If you would like to get a feel for the programming model and experiment with the API without installing anything, take a look at our interactive River Trail shell. The shell runs in any current version of Firefox, Chrome, and Safari. However, the code you write in the shell will be executed sequentially using a library implementation and you won't see any speedup.
However if you are running Firefox and you have installed the River Trail browser extension for Firefox (see below on how), your code will run in parallel.
You need to install our Firefox extension to use our prototype compiler that enables execution of River Trail on parallel hardware. You can download a pre-built version compatible with Firefox 33+ for Windows, Mac OS X and Linux. (An archive of all versions of the extension can be found here.)
If you would like to build the extension yourself, we have written a README that explains the process.
It is possible to use River Trail with various OpenCL platforms and devices. In particular, it's possiblet to run River Trail applications on a supported GPU. Not all device kinds on all platforms are supported; once you have the extension and OpenCL installed, take a look at the extension's device selection settings to check whether your configuration is supported.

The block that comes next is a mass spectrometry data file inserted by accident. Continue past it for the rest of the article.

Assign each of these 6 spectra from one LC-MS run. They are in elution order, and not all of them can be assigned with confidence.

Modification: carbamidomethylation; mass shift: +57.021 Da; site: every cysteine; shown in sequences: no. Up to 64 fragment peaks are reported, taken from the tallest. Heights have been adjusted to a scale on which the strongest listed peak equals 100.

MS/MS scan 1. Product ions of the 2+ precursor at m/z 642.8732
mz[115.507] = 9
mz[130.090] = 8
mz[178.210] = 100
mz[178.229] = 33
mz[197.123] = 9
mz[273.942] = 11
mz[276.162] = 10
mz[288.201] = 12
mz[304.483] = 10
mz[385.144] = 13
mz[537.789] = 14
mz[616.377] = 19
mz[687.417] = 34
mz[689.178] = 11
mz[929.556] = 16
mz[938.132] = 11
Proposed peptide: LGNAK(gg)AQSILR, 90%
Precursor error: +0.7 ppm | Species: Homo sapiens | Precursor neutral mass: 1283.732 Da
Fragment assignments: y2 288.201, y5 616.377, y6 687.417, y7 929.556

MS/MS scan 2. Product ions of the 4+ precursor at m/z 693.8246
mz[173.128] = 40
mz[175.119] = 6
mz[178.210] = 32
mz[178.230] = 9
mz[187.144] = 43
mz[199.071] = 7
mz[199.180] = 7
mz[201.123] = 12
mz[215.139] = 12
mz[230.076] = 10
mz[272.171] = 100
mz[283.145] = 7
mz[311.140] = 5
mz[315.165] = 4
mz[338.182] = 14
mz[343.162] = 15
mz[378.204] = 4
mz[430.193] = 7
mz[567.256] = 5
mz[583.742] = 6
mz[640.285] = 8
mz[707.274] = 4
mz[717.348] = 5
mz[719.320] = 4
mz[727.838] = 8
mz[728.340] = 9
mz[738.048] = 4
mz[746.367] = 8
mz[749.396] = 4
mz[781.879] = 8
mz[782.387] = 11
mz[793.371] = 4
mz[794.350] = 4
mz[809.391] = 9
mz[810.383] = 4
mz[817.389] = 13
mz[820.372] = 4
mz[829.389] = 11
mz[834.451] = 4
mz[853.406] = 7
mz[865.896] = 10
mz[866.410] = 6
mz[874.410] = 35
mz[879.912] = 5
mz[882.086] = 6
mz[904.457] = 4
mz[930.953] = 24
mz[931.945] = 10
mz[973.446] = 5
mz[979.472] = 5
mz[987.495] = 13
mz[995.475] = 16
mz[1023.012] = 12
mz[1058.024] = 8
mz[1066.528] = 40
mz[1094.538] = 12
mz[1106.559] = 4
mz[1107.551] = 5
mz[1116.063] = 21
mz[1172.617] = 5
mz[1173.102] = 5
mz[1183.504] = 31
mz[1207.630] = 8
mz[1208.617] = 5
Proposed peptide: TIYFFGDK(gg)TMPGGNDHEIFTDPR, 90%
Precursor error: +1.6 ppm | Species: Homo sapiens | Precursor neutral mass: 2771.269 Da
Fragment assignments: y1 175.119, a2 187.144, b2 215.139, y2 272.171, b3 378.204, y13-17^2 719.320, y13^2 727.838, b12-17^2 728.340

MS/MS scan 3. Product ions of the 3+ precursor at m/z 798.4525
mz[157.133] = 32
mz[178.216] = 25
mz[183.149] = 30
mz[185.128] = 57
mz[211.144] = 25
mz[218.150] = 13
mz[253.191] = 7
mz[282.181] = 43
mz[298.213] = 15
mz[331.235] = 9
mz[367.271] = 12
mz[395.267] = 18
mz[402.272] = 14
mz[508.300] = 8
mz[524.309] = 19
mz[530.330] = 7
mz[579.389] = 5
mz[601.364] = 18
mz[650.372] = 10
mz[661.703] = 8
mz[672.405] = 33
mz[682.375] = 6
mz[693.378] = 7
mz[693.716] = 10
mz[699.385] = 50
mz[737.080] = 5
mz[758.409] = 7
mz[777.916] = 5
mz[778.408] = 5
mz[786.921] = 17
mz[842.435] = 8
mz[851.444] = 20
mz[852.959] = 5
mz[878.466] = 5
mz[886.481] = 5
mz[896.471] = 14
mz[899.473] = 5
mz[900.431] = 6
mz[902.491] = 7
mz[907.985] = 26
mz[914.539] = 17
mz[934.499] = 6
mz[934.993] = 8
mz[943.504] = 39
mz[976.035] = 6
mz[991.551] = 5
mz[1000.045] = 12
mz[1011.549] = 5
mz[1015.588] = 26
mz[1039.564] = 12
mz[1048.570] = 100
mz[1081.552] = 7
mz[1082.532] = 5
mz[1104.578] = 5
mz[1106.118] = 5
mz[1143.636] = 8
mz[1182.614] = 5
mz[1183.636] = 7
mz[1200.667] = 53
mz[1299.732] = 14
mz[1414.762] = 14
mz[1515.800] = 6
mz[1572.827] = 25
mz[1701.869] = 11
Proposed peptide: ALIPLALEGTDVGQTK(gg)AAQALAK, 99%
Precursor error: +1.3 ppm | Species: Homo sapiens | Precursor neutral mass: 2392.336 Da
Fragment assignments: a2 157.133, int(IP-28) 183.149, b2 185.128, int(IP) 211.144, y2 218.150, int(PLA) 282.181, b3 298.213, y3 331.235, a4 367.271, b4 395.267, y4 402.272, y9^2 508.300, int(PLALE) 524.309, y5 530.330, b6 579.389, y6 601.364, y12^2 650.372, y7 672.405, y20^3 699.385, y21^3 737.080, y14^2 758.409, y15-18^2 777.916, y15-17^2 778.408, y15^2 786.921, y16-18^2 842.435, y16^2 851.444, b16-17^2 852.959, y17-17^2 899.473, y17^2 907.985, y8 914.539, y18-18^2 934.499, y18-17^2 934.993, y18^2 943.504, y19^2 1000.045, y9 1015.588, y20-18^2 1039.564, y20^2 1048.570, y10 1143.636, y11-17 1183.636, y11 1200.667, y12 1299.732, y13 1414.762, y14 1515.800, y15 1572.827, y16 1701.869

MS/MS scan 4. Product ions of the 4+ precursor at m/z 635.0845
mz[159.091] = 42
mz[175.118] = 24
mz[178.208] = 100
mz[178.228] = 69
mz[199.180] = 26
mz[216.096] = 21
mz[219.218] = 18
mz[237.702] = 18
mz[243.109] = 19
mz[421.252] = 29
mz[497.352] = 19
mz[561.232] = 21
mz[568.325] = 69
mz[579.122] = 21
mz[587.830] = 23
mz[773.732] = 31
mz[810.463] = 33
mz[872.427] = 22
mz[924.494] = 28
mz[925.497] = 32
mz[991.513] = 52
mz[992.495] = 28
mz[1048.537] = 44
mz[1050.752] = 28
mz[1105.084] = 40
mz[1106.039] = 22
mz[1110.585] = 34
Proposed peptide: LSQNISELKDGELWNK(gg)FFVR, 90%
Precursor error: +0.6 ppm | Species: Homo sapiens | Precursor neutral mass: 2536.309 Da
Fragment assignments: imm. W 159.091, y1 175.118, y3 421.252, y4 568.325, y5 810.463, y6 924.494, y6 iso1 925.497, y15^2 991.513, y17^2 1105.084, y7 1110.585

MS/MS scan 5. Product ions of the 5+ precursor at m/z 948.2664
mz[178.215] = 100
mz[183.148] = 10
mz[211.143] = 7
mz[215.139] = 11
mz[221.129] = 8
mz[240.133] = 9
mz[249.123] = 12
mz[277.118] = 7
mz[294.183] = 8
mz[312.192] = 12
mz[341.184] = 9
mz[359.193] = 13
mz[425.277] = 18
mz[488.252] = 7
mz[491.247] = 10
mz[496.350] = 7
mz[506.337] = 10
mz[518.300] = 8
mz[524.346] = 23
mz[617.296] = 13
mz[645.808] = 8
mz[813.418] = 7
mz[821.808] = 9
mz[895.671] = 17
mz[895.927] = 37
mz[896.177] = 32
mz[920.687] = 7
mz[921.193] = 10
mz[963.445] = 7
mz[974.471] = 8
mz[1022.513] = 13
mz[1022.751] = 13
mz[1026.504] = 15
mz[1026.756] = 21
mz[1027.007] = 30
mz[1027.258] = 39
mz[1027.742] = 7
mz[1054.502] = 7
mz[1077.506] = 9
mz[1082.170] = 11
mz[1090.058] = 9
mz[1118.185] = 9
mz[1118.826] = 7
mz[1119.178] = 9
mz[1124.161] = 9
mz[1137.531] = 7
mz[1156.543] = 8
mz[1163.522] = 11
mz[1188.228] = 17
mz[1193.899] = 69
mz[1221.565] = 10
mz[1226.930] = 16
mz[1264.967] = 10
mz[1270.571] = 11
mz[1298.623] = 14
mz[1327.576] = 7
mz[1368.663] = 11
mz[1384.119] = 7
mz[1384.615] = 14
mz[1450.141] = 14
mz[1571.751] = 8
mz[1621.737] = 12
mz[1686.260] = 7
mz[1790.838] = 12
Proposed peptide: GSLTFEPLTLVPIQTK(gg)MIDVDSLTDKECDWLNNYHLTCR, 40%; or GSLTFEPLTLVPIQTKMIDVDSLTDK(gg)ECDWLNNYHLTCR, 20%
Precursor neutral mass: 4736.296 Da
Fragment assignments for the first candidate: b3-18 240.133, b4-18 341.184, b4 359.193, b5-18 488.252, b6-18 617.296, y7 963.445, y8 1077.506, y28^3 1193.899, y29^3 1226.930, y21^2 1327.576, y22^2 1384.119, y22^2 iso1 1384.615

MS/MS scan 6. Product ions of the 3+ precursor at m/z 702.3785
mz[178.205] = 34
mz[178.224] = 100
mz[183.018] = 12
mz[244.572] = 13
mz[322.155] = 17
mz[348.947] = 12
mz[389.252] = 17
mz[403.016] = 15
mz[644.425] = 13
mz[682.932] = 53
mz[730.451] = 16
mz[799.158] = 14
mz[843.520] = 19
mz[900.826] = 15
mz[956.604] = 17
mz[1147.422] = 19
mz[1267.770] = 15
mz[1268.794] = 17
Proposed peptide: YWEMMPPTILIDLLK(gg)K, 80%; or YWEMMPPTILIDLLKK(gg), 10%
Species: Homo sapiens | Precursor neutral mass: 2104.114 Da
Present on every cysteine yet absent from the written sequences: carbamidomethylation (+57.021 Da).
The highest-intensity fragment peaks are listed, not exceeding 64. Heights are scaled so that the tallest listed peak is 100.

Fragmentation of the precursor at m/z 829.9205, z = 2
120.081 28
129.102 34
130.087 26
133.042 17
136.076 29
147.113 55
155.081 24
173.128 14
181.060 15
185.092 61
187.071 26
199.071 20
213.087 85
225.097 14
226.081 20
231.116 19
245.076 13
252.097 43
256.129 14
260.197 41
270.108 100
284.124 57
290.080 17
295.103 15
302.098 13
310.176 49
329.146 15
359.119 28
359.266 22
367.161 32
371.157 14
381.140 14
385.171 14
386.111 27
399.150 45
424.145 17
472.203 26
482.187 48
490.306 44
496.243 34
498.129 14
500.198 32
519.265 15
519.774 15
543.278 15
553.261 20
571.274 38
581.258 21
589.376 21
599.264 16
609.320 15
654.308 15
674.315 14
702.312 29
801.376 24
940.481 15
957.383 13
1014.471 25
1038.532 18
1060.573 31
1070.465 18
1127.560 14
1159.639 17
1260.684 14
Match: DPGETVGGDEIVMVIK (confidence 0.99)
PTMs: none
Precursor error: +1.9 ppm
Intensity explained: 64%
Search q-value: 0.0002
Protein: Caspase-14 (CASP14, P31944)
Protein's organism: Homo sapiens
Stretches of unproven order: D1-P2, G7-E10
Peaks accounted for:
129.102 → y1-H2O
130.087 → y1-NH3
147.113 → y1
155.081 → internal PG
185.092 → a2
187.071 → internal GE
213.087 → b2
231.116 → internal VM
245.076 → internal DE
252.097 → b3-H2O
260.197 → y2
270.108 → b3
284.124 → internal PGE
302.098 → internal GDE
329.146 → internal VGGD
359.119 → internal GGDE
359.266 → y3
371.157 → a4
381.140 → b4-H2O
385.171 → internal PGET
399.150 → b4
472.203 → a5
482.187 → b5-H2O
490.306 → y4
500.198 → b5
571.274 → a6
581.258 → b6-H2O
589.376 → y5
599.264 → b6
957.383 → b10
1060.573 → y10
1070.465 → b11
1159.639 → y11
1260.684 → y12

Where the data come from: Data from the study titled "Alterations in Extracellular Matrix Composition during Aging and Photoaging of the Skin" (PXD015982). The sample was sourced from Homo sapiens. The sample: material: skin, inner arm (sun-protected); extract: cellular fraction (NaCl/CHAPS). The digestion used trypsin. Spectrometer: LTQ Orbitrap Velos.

Once you have the extension installed and working, take a look at our demos:
For a first impression, you can watch this video, as well, or head over to InfoQ for an introductory talk recorded at Strange Loop 2012. For a interesting discussion of various problems we are trying to solve, you can view this interview, which discusses our approach and objectives.
A word of caution: River Trail is a prototype and the extension is not yet meant for use on the public web. Please uninstall or disable the extension when surfing the web and use it only for web pages you trust.
The API described in the wiki reflects what the River Trail prototype implements. Some design choices, such as, for instance, the use of extra arguments, are dictated by limitations of what our implementation approach (i.e., as a browser extension) allows.